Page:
Is that from underreporting confirmed cases, or more high risk citizens?

    *scratch that, they only have 43 deaths
    Last edited by Beezy; 03-25-2020 at 12:43 PM.

  13. #33
    Moderator-San Jin's Avatar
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    So......the day after the IOC insists on postponing the Olympics:

    all of a sudden: https://japantoday.com/category/nati...mpant-in-japan

    Finally we can take action to save lives.

    Oh, first there has to be a panel formed. Then everybody has to agree. Then the PM may be given emergency powers.

    The bureaucracy and stupidity is mind boggling.

    Off to Costco tomorrow for a final round before shit hits the fan here.

    We live on an island of knowledge surrounded
    by a sea of ignorance.
    As our island of knowledge grows,
    so too does the shore of our ignorance.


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  15. #34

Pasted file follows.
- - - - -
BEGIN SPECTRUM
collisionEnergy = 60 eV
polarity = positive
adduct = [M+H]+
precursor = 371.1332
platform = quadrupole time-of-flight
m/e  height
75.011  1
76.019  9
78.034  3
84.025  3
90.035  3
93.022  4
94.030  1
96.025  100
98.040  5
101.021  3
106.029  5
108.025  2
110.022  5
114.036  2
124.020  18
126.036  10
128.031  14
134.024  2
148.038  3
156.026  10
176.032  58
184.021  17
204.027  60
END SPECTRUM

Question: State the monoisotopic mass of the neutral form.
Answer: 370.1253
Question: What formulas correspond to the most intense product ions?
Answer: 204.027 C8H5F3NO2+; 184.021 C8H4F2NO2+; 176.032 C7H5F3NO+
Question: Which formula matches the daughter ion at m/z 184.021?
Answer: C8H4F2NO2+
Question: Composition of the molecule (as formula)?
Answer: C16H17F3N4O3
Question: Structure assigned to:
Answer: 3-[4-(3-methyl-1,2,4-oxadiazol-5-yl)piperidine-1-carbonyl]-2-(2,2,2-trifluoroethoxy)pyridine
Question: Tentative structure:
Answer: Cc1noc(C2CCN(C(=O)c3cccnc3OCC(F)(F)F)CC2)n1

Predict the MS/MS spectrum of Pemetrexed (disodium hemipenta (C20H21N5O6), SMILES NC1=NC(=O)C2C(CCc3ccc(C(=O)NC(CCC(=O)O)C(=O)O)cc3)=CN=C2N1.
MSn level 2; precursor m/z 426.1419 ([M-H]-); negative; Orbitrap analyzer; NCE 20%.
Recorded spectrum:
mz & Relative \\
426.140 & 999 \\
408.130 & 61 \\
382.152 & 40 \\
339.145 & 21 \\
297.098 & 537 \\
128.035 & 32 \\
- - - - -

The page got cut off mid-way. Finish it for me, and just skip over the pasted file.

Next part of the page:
Elite Beezy's Avatar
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    Quote Originally Posted by Jin View Post
    So......the day after the IOC insists on postponing the Olympics:

    all of a sudden: https://japantoday.com/category/nati...mpant-in-japan

    Finally we can take action to save lives.

    Oh, first there has to be a panel formed. Then everybody has to agree. Then the PM may be given emergency powers.

    The bureaucracy and stupidity is mind boggling.

    Off to Costco tomorrow for a final round before shit hits the fan here.
    Iíll be happy to share all the canned ravioli in my basement if the shit decides not to hit the fan here.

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  17. #35
    Senior Moderator NbleSavage's Avatar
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    It's fascinating in a train wreck sorta way to see the two ends of the spectrum forming.